As its name suggests, ICKSP, like Burke, tilts toward the top-down vision of Catholicism. Only the model it emulates isn’t a Ford factory. It is the French aristocracy. The apex of Catholic culture, in the eyes of Monsignor Gilles Wach, ICKSP’s founder, was pre-Revolutionary France, when clergy ranked above the nobility in the social echelons. A priest belonged to the First Estate; and you’d bow in his presence as with the highborn. Among ICKSP priests, French is the official language, even in Missouri.

Before we had any inkling of what ICKSP was all about, my family and I ventured into its St. Louis citadel—the massive edifice of St. Francis de Sales. It was only a few blocks from our house. Enthralled by the beauty of the music and the setting, and willing to overlook almost anything to avoid tacky Masses, we got more involved. True, we never quite felt part of the group. Was it the exaggerated servility of many of the lay people? The high-handedness of the priests? The frilly frocks and regalia? (Burke, among high prelates, is also known for his luxuriant ermine cape).  

Outwardly, ICKSP (unlike the Society of Pius X) maintains unity with the larger, postconciliar Church. Otherwise, it wouldn’t have been granted space in a building that used to serve as the cathedral of an archdiocese. It wouldn’t be able to gain entry in parishes across America’s major metropolitan areas, like Chicago, greater New York, and the Bay Area. It wouldn’t now be growing by leaps and bounds and inspiring dynamic para-organizations for young people. But when I privately asked one of the resident priests, Canon Karl Lenhardt, what he thought of the Second Vatican Council, he was dismissive. Privately and unofficially, ICKSP stalwarts scorn the postconciliar church, deny that the Vatican II carries doctrinal authority, and are, in essence, following through on these convictions by setting down the infrastructure for a sort of parallel or shadow church within the church.  

Uneasy about such intimations, I murmured my misgivings to a couple of other parishioners after one of them had first shared misgivings of her own. But having joined the choir, I still attended Mass at St. Francis de Sales twice a month to take part in the music. I also helped put together a homeschooling cooperative that met on Fridays in an adjoining building. It was not overseen by ICKSP but by parents who went to Mass at St. Francis de Sales, and it was the only option available to my home-schooled children for an organized social outlet anywhere near us in greater St. Louis. Although I wasn’t on board with the larger ICKSP agenda, I reasoned that we are all part of the same church, the same Christian family. I’d never been in perfect agreement with the policies of any parish I’d belonged to. Life is a trade-off. Aren’t Christians, in particular, called to bear with one another? What I still didn’t know was that ICKSP had (and may still have) an interesting way of handing out rewards and punishments. You rise in the organization by reporting on the disloyal. And if you are accused of disloyalty, well…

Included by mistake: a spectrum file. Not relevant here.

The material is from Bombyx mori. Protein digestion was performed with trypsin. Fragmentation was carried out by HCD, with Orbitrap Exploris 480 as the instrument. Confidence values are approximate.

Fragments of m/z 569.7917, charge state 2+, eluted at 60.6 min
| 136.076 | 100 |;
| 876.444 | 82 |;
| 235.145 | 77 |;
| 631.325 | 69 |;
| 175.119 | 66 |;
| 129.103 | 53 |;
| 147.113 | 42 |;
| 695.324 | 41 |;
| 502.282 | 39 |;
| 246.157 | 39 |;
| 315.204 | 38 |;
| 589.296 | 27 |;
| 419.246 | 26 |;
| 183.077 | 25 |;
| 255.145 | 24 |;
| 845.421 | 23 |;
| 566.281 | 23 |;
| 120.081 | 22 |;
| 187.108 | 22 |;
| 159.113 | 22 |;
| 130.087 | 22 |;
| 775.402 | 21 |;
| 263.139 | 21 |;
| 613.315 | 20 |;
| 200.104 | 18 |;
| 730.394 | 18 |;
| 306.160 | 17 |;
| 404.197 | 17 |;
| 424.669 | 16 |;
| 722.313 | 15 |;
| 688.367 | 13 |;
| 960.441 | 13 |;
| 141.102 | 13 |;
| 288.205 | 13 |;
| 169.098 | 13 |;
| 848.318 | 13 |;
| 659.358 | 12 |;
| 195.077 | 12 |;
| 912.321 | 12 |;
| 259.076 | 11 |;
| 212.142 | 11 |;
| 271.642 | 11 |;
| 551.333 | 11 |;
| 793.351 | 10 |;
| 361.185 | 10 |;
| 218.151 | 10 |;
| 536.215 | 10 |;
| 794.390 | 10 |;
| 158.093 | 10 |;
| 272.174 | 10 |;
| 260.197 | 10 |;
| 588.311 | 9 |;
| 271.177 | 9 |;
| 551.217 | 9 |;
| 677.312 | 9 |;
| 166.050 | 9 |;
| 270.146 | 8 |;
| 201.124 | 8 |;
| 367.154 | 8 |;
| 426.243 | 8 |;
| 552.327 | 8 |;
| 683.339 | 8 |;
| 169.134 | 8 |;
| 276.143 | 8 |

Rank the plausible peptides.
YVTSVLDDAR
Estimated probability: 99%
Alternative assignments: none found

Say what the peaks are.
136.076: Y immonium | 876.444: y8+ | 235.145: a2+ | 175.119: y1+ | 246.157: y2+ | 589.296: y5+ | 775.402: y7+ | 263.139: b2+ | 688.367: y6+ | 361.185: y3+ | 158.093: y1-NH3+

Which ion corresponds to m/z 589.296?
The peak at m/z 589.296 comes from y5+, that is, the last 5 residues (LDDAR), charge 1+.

On a beautiful September evening, my wife and I were led into a lavishly adorned courtly chamber where a panel of accusers, a stenographer, and the presiding judge, Canon Lenhardt, sat in wait. The list of charges against us was long, bizarre, and highly debatable. But the deeper, unstated accusation was no doubt true: I was not one of them. The main two informants were the two people with whom I’d privately shared my misgivings. They’d done some embellishing.

I will admit to a few lapses on my part. When a bishop attends an ICKSP Mass, there is an additional preparatory rite, a kind of ritual dressing in which the altar boys lovingly drape His Excellency with lacy vestments. The first time it happened, I couldn’t contain myself. It went on for so long, it looked so fetishistic, that at last I choked back a guffaw. I sensed a ripple of disapproval spreading around me.